The longest running Amphibian Community on the Internet.

Tags Register FAQ Calendar Search Today's Posts Mark Forums Read Caudata.org Store


Conserving Rare Salamanders; Spotted Sal study

This is a discussion on Conserving Rare Salamanders; Spotted Sal study within the Conservation and Habitat Management forums, part of the Herpetological Science & Politics category; 4 largely cave-dwelling Texas salamanders get help http://bitly.com/P4uIF9 Spotted Salamanders seem to be adapting to roadside toxins http://bitly.com/KSdPeP...

Conservation and Habitat Management For discussion of the creation and maintenance of wild habitats for caudates and other amphibians, and on amphibian conservation issues.

Reply

 

LinkBack Thread Tools Display Modes
Old 23rd August 2012   #1 (permalink)
Herpetologist & Author
 
Join Date: Sep 2007
Nationality:
Posts: 400
Gallery Images: 0
Comments: 0
Rep: findi has maxed out Caudata.org's Reputation System (we are not worthy!)findi has maxed out Caudata.org's Reputation System (we are not worthy!)findi has maxed out Caudata.org's Reputation System (we are not worthy!)findi has maxed out Caudata.org's Reputation System (we are not worthy!)findi has maxed out Caudata.org's Reputation System (we are not worthy!)findi has maxed out Caudata.org's Reputation System (we are not worthy!)findi has maxed out Caudata.org's Reputation System (we are not worthy!)findi has maxed out Caudata.org's Reputation System (we are not worthy!)findi has maxed out Caudata.org's Reputation System (we are not worthy!)findi has maxed out Caudata.org's Reputation System (we are not worthy!)findi has maxed out Caudata.org's Reputation System (we are not worthy!)
Default Conserving Rare Salamanders; Spotted Sal study

4 largely cave-dwelling Texas salamanders get help http://bitly.com/P4uIF9 Spotted Salamanders seem to be adapting to roadside toxins http://bitly.com/KSdPeP



findi is offline   Reply With Quote
Old 24th August 2012   #2 (permalink)
Site Contributor
 
SludgeMunkey's Avatar
 
Join Date: Nov 2008
Nationality:
Location: [ Members Only ]
Age: 41
Posts: 2,299
Gallery Images: 42
Comments: 9
Rep: SludgeMunkey goes to 11SludgeMunkey goes to 11SludgeMunkey goes to 11SludgeMunkey goes to 11SludgeMunkey goes to 11SludgeMunkey goes to 11SludgeMunkey goes to 11SludgeMunkey goes to 11SludgeMunkey goes to 11SludgeMunkey goes to 11SludgeMunkey goes to 11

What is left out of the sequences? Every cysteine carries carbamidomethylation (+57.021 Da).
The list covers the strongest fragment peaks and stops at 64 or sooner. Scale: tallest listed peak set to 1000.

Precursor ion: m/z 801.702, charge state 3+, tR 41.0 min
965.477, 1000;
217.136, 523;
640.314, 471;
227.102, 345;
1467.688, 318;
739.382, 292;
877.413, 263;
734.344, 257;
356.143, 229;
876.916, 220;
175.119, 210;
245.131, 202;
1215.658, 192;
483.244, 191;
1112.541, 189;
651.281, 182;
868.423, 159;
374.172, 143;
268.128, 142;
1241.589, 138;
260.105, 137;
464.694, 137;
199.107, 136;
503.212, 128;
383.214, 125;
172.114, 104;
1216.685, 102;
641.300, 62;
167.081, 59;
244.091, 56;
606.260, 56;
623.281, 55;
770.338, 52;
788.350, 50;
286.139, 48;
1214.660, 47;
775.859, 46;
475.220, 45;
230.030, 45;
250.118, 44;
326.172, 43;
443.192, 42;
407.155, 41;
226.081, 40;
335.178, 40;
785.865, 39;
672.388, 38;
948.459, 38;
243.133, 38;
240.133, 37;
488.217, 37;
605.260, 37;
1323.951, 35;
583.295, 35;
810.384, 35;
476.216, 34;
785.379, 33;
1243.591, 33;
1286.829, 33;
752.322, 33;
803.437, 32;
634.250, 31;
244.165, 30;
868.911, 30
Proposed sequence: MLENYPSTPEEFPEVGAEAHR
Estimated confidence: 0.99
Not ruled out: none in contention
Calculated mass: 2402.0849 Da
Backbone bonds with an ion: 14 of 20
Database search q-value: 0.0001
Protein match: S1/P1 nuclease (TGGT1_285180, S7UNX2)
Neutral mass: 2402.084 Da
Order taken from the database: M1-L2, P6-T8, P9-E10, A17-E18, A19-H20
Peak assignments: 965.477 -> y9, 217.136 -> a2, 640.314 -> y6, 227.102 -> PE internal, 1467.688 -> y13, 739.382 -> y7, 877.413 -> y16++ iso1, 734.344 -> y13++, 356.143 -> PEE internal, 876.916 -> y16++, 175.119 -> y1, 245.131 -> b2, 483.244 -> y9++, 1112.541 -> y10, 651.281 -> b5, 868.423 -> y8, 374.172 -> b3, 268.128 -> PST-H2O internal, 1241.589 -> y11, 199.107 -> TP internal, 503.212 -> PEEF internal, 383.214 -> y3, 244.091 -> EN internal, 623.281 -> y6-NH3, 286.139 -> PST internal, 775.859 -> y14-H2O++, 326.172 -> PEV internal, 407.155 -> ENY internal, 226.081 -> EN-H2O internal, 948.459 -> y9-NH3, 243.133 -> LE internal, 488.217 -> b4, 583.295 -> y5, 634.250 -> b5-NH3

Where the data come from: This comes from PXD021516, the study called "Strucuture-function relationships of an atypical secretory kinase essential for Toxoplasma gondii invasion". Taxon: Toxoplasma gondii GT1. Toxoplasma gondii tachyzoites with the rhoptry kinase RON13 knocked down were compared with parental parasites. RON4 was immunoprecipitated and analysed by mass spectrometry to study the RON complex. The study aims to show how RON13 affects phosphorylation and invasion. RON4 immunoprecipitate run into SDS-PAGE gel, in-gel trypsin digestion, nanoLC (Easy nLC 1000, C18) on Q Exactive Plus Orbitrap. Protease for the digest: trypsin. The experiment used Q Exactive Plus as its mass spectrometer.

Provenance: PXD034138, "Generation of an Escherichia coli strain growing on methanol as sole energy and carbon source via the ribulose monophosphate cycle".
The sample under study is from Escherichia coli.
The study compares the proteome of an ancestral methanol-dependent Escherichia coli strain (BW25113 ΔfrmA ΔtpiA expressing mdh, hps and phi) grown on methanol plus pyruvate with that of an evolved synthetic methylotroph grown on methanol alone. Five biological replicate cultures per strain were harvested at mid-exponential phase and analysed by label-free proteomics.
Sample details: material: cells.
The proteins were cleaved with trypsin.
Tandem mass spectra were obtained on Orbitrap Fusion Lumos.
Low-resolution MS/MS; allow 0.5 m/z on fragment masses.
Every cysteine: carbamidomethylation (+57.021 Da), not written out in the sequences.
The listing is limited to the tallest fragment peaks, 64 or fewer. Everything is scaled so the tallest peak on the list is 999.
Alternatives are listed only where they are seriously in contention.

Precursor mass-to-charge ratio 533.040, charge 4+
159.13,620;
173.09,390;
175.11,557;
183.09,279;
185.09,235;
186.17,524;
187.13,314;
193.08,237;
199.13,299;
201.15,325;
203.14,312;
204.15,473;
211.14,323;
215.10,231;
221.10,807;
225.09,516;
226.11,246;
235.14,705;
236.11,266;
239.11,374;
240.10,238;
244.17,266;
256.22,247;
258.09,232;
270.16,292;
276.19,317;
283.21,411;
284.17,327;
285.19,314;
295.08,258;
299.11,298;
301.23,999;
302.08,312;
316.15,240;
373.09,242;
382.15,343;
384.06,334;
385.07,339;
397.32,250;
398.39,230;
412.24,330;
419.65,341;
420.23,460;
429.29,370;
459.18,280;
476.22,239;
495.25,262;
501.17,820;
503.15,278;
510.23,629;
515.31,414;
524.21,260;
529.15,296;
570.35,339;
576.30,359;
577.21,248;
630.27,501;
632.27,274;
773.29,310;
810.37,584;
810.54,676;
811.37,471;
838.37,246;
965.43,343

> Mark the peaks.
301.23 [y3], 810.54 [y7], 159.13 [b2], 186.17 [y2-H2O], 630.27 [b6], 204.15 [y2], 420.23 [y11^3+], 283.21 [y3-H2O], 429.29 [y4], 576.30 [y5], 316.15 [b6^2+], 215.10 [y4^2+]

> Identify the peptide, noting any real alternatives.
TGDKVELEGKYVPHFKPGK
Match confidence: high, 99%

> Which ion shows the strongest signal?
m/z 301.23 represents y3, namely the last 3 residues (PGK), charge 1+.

Default Re: Conserving Rare Salamanders; Spotted Sal study

Frank, I am curious of your stance on these findings.

I personally wonder if there are dormant traits in these species left over from the days a few million years back when brackish type and saline waters were more common as amphibian habitats.



SludgeMunkey is offline   Reply With Quote
Old 25th August 2012   #3 (permalink)
Herpetologist & Author
 
Join Date: Sep 2007
Nationality:
Posts: 400
Gallery Images: 0
Comments: 0
Rep: findi has maxed out Caudata.org's Reputation System (we are not worthy!)findi has maxed out Caudata.org's Reputation System (we are not worthy!)findi has maxed out Caudata.org's Reputation System (we are not worthy!)findi has maxed out Caudata.org's Reputation System (we are not worthy!)findi has maxed out Caudata.org's Reputation System (we are not worthy!)findi has maxed out Caudata.org's Reputation System (we are not worthy!)findi has maxed out Caudata.org's Reputation System (we are not worthy!)findi has maxed out Caudata.org's Reputation System (we are not worthy!)findi has maxed out Caudata.org's Reputation System (we are not worthy!)findi has maxed out Caudata.org's Reputation System (we are not worthy!)findi has maxed out Caudata.org's Reputation System (we are not worthy!)
Default Re: Conserving Rare Salamanders; Spotted Sal study

Quote:
Originally Posted by SludgeMunkey View Post
Frank, I am curious of your stance on these findings.

I personally wonder if there are dormant traits in these species left over from the days a few million years back when brackish type and saline waters were more common as amphibian habitats.
Hi,

Interesting thought, thanks. We cannot really tell, as far as I know. This seems to be a recent adaptation, but whether or not it is helped along by their evolutionary history is difficult to know. Spotted salamanders, evolved a highly terrestrial lifestyle, taking them away from water early on, but also causing them to breed in tiny fish-free pools that have high concentrations of natural salts and minerals, in addition to pollution. And as water levels drop, these concentrations become higher. So rapid adaptation would be to their advantage (hopefully rapid enough to keep up with what ewe do to them!).

There are a few salt-tolerant amphibians, most notably SE Asia's Crab-eating Frog, an amazing beast. African clawed frogs survive in sometimes brackish pools along the coast of the UK (introduced population), and American and Fowlers Toads have been found breeding in brackish tidal ponds.

Keep the ideas coming...that's how we discover new things, and there are many left!

Best, Frank



findi is offline   Reply With Quote
Old 7th September 2012   #4 (permalink)
Prolific Member
 
Join Date: Sep 2010
Nationality:
Location: [ Members Only ]
Posts: 893
Gallery Images: 0
Comments: 8